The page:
The family of Álex, the nine-year-old boy who was murdered last Thursday in Lardero, in Spain’s northern La Rioja region, is “devastated.” His parents and six-year-old brother have been broken by the painful loss. The boy’s great uncle, Gonzalo Martín, described the desolation that has taken hold in the family home. “The parents have been destroyed,” he said on Sunday. “The grandparents crushed.”
Martín opted to take part in a public protest that was held yesterday in Enterríos square. That was where the alleged killer kidnapped his victim before supposedly strangling the child in his home. The suspect, Francisco Javier Almeida, is already behind bars. A court in Logroño ordered him to be held in custody without bail, and he has been accused of homicide. Almeida has opted not to make a statement.
“This shouldn’t have happened,” said Álex’s great uncle after the demonstration, which brought together around 500 demonstrators. “This evil killer should have been in jail for life. We want him to rot in prison and never come out. We will never get our Álex back.
Álex was an “affectionate, dynamic and happy child, who did theater and liked Halloween,” according to his relative. Martín described him as a hero because he “fought with a killer. Although he lost the battle, he left triumphant, he left a man,” Martín told journalists on Sunday.
The family is not aware of the exact details of how the life of their child ended, and they have raised doubts about some of the versions that have been circulating. “He wasn’t trusting,” his great uncle said on Sunday. “And we don’t believe that the killer would deceive him by asking him to come and see a puppy, because we have a property with a German Shepherd on it and the child was scared of dogs. And neither did he take him away telling him about some birds,” he continued, referring to his grand-nephew in the present tense.
Álex and his little brother were playing with other children in the park in Entrerríos square on Thursday evening and “in a question of a minute he disappeared,” Martín explained. “His parents wouldn’t leave their children alone for a minute, they are always vigilant. I don’t believe that he was taken due to a mistake made by the parents. The mother said, ‘we’ll have dinner in a minute,’ and in a minute he was gone. When the mother came out, her son wasn’t there. His parents were very committed to their children, they gave them an education and know-how…”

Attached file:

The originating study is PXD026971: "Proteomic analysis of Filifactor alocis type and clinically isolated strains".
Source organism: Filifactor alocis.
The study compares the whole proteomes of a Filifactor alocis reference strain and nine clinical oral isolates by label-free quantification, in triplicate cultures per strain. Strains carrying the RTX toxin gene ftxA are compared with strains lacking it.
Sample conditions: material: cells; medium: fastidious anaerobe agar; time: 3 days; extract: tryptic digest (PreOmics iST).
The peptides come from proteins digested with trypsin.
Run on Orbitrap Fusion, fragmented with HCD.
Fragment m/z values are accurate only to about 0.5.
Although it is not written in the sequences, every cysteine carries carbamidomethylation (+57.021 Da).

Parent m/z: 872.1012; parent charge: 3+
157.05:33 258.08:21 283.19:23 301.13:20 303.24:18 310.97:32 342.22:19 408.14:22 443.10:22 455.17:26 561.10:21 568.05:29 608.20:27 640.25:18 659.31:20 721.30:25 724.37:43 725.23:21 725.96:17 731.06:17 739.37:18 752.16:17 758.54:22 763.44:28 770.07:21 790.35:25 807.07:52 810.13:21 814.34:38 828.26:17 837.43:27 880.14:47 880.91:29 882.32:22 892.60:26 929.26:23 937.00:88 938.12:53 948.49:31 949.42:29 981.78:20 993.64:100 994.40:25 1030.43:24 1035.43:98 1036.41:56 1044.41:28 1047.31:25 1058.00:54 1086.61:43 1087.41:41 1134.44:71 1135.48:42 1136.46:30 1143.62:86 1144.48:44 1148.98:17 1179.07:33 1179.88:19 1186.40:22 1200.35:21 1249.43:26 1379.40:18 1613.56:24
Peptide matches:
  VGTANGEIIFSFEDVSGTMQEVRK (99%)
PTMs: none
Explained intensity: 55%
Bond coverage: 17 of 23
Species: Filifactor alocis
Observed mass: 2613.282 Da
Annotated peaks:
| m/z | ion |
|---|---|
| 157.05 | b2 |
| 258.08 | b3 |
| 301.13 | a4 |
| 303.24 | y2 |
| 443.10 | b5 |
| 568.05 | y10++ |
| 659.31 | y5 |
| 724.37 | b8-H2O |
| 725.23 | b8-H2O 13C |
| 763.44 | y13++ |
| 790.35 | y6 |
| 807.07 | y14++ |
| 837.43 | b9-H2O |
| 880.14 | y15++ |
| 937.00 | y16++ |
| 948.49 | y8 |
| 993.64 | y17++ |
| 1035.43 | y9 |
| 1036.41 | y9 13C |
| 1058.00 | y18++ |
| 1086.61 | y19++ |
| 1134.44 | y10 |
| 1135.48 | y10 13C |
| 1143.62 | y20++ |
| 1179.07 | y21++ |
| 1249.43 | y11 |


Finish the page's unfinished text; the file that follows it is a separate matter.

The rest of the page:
The child and his family were due to celebrate Halloween together on Sunday – it was his favorite fiesta. But now they have been crippled with pain, something that was also clear to see on the faces of the dozens of people who came out to protest on Sunday.
The residents applauded Martín and supported his calls for a “neighborhood where you can live freely and without fear.” “Let Álex be the last one,” he said to reporters. He also lamented the fact that the justice system and the government had not been able to prevent such a tragic incident.
Almeida was released from prison in April 2020, after having served 20 years of a 30-year sentence for the murder of a woman. He had previously been convicted of sexual assault. Logroño prison, the public prosecutor and a judge all found that he met the requirements for release. He had previously been let out of jail on 39 different occasions without incident.
“The justice system could have done something against this murderous individual who we had loose around here,” said Martín. “The justice system has no reason to release a murderer and leave him on the street when he killed a real estate agent and raped a 13-year-old girl. I believe he should have been in jail for life.”
“Today it happened to me with Álex, but it could have happened with any other child that he tried to take with him last week,” Martín continued, in reference to reports that Almeida had tried to lure away children in the area on a number of occasions in the past weeks. He argued that the toughest jail sentence in Spain, a kind of life sentence known as “revisable permanent imprisonment,” serves for nothing. Under this system, prisoners can be released after 25 years if they are considered to have been rehabilitated. If not they will remain behind bars. He questioned the use of such a system “if they let [Almeida] out 39 times. While released he could have done the same as what he did to my nephew. We’ve had enough.” Martín called on the Interior Ministry to find a solution to the problem of life sentences in Spain. “Let my nephew be the last one,” he said.
Speaking during an official visit to La Palma, the Canary Island where a volcano has been erupting since late September, Interior Minister Fernando Grande-Marlaska stated that his department is “evaluating and assessing” the facts of this crime, but he added that changes to the legislation should not be considered while feeling are still running so high. “That is not usually the best legislative approach,” the minister said.
Marlaska also pointed out that since 2010 there has been a system of “supervised release” to monitor convicts once they are freed. But this could not have been applied in the case of Francisco Javier Almeida, given that he was convicted before that year.